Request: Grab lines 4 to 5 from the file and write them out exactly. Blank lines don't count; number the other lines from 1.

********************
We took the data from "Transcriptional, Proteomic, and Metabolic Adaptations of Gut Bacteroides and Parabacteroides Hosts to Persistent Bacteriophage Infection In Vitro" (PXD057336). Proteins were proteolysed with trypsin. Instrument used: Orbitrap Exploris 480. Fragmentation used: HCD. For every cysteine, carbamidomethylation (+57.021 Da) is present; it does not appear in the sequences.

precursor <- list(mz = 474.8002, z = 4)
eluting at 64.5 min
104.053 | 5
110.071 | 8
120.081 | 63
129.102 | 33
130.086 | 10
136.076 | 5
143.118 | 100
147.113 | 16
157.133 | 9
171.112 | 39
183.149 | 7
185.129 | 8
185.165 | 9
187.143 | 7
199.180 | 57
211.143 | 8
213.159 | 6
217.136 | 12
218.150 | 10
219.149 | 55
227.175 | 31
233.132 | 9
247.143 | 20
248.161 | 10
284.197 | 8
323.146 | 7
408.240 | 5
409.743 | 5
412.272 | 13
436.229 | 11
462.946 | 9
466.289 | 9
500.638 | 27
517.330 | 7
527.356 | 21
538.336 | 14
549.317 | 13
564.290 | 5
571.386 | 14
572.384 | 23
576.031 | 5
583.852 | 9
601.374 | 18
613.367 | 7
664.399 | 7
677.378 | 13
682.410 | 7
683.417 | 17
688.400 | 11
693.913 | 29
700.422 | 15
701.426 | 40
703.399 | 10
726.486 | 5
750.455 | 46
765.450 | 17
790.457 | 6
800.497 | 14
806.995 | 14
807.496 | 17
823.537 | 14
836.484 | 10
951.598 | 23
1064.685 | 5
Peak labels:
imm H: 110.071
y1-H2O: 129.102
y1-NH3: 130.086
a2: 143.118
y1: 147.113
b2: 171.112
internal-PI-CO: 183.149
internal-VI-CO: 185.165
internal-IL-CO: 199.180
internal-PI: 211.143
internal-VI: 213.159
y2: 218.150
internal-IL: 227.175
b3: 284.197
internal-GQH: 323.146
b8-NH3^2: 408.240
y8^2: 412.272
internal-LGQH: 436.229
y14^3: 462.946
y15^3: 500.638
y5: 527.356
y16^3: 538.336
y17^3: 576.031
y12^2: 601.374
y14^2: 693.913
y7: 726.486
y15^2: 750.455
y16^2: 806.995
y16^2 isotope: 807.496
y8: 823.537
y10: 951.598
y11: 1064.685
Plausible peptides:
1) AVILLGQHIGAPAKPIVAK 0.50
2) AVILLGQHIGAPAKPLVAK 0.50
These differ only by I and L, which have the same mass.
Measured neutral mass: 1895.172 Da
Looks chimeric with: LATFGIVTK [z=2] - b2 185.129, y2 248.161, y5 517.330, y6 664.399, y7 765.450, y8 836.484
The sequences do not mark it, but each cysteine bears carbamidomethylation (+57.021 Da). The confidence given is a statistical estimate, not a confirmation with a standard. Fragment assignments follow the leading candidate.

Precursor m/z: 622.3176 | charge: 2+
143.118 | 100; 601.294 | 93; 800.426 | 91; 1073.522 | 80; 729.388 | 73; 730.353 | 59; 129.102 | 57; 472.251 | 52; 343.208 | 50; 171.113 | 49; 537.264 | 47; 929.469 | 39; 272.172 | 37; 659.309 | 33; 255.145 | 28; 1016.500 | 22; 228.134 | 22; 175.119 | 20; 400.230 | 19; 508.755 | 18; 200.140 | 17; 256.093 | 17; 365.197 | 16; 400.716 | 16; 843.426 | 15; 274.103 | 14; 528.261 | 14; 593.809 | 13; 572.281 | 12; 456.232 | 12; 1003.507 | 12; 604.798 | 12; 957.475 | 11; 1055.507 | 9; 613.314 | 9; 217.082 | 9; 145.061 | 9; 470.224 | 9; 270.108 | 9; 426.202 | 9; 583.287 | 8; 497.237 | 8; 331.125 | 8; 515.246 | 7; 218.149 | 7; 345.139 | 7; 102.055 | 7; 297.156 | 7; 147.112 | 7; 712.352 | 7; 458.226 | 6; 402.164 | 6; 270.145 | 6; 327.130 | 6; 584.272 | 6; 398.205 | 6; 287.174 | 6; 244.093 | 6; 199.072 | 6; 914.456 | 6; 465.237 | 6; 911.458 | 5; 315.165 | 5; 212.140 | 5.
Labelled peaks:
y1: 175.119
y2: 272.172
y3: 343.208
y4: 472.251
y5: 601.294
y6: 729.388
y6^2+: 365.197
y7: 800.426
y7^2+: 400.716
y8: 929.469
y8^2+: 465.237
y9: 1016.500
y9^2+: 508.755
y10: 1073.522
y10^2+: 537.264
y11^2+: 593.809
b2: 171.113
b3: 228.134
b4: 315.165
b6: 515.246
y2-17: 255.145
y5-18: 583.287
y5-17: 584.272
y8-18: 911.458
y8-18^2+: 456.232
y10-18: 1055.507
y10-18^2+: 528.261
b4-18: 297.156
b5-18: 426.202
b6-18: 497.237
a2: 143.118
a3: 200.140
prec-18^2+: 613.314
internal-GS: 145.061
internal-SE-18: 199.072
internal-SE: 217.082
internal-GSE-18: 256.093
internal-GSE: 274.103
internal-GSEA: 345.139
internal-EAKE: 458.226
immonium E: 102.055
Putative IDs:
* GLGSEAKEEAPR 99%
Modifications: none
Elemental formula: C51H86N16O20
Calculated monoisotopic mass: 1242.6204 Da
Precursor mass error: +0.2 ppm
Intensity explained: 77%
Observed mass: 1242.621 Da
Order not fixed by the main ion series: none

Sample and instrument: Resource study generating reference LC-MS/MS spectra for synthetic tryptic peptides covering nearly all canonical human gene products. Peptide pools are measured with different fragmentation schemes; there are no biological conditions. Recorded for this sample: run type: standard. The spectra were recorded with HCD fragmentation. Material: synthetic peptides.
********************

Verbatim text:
104.053 | 5
110.071 | 8